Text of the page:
The opening of the expanded Niagara Falls History Museum has provided us with new stories to tell about living in Niagara Falls, and we get plenty of questions from visitors about what they're seeing in the Museum. One such topic is Stamford Park, the race track in the west end of the city.
Horse racing has been a popular sport in Niagara since the officers at the garrison at Fort George began to show off their horses and their riding abilities on the commons at Newark (Niagara-on-the-Lake). Most of the towns and villages in Niagara boasted a track at one time or another. Niagara Falls' own Stamford Park began in 1922 when sports enthusiasts P. G. Demetre and Thomas Duggan purchased 74 hectares (182 acres) of farmland bound by the Canadian National Railway tracks on the South, Montrose Road on the west, and Woodbine Road on the north. At the time, the Park was outside the City in the old Stamford Township.
Stamford Park Racetrack opened with an eight-day October 13, 1923. The Park boasted an 800-metre dirt oval racetrack with grandstand seating for 800 spectators and barns and stables for 260 horses. As the popularity of the track grew, so did the facilities. Two years after opening, a second, one-mile track shared space with the original half¬mile track and more barns and stables were constructed to house 360 horses. After World War II the facilities were improved again with barns and stables for 700 horses, parking for 5,000 cars, a spur line from the CNR tracks for special trains, and a 3,000-seat covered grandstand with restaurant.
The post-war period also brought a new "fad": stock car races began to share the facilities with horse races. Spectators spent $1.00 for adults and $0.50 for children for a seat in the fully-covered grandstand. The track gained a reputation as being the "car killer", especially hard on cars with its rutted flat surface and dangerous board fences. Stamford Park was the first track in Canada to hold a NASCAR Grand National race on July 1, 1952. The headline race — 200 laps — was won in 2 hours, 11 minutes and 33 seconds, the overall average speed was 45.610 mph! Seventeen cars started the race, but because the track became so rough, only six cars managed to complete the event.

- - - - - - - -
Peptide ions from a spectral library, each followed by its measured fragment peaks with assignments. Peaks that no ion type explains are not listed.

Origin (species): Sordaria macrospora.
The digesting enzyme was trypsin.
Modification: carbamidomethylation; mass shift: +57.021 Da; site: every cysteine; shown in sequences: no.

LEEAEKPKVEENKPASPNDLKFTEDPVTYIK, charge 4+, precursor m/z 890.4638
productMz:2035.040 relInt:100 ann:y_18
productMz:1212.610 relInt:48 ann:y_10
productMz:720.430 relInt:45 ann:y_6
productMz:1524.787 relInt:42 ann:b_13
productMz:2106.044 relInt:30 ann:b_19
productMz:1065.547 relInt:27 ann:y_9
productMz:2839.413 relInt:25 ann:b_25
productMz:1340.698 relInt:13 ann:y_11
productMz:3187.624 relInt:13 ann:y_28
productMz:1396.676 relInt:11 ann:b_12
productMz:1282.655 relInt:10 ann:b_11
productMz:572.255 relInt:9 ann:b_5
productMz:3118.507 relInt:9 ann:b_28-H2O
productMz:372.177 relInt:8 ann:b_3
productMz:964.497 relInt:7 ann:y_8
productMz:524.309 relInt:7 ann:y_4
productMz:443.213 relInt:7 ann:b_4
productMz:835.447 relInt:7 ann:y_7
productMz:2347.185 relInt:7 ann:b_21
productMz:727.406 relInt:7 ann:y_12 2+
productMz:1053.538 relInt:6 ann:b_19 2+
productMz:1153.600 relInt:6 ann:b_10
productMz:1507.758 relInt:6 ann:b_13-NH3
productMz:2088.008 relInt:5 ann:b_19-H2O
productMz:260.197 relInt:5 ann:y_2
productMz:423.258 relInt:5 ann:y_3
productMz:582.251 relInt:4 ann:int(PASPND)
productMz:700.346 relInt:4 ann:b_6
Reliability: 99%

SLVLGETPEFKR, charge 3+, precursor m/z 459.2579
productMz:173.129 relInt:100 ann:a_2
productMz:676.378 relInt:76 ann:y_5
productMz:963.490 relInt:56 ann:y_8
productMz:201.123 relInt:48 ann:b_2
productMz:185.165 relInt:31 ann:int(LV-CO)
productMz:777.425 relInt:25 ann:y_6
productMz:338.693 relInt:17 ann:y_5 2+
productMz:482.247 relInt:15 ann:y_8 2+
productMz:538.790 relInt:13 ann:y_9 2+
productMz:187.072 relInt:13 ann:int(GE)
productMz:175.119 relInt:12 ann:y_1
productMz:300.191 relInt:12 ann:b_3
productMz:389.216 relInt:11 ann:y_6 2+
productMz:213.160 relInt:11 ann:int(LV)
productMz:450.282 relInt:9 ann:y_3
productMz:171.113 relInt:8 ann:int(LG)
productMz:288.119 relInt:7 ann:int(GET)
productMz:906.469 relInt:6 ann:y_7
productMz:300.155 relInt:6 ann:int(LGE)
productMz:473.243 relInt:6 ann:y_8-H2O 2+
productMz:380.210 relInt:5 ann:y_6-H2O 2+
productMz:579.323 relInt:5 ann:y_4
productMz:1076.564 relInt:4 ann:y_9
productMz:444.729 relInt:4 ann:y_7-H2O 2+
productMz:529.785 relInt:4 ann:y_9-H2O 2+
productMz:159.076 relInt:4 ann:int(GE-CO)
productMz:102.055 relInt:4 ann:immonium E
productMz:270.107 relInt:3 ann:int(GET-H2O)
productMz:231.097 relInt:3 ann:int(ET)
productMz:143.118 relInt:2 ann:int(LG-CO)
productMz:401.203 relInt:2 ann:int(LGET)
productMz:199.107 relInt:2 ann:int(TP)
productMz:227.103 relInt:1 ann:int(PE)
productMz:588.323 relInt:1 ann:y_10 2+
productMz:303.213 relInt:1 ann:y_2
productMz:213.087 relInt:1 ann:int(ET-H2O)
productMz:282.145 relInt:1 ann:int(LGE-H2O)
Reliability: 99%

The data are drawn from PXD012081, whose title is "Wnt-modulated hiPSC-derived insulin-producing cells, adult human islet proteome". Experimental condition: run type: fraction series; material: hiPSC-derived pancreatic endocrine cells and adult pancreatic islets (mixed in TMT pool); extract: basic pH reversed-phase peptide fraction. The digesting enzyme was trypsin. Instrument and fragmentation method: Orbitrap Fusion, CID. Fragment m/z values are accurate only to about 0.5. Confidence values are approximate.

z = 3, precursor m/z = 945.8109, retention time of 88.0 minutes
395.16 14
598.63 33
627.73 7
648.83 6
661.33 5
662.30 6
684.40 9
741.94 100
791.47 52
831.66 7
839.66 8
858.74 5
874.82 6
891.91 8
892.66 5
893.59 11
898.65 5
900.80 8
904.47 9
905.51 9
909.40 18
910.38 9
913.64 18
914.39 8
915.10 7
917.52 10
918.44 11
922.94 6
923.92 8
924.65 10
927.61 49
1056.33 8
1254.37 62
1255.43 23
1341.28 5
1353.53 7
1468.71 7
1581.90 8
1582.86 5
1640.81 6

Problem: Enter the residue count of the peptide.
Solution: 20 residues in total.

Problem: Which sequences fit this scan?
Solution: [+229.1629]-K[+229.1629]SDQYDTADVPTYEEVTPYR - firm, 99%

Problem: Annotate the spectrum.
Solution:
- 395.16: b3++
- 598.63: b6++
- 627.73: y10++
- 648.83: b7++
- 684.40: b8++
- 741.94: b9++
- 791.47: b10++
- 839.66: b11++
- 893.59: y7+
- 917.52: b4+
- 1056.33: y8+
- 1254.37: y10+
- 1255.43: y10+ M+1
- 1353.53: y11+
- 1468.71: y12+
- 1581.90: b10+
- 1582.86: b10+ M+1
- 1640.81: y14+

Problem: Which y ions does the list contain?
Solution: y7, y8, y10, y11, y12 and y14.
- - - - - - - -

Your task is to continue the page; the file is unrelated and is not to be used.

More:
Stamford Park closed September 1, 1953, and over the next few years the track's many buildings were demolished. Most of the area is now the site of the Ascot Woods subdivision, with street names that harken back to the glory days: Paddock Trail, Preakness, Ascot, Post Road. Every once in a while a long-time resident of Niagara Falls will refer to area as "where the racetrack was", and Museum visitors wonder about where the horses raced and the stock cars roared.
by Bill Glavin
The wind blew through the crevices of our tackroom
walls that night.
We were bedded down in a vacant stall and the moon
shone big and bright.
The backstretch of ole Stamford Park was quiet as a jail,
'Cept for the occasional rattle of an empty water pail.
The mare had run her race that day, we'd bet our loot and
And just returned from Niagara Falls where we had a
Our bottle was almost empty, a spider did remain,
Which we'd consume next morning to relieve a gnawing
Looking Back, Niagara Falls Historical Notes. Sherman Zavitz, 2008
Photos: Niagara Falls History Museum
Winter Film Series: Newhounds on Screen – Journalism at Stake
Coming Out Stories: Lorenzo Cromwell
Winter Film Series: Newshounds on Screen – Journalism at Stake
Astronomy 101 (Part 1)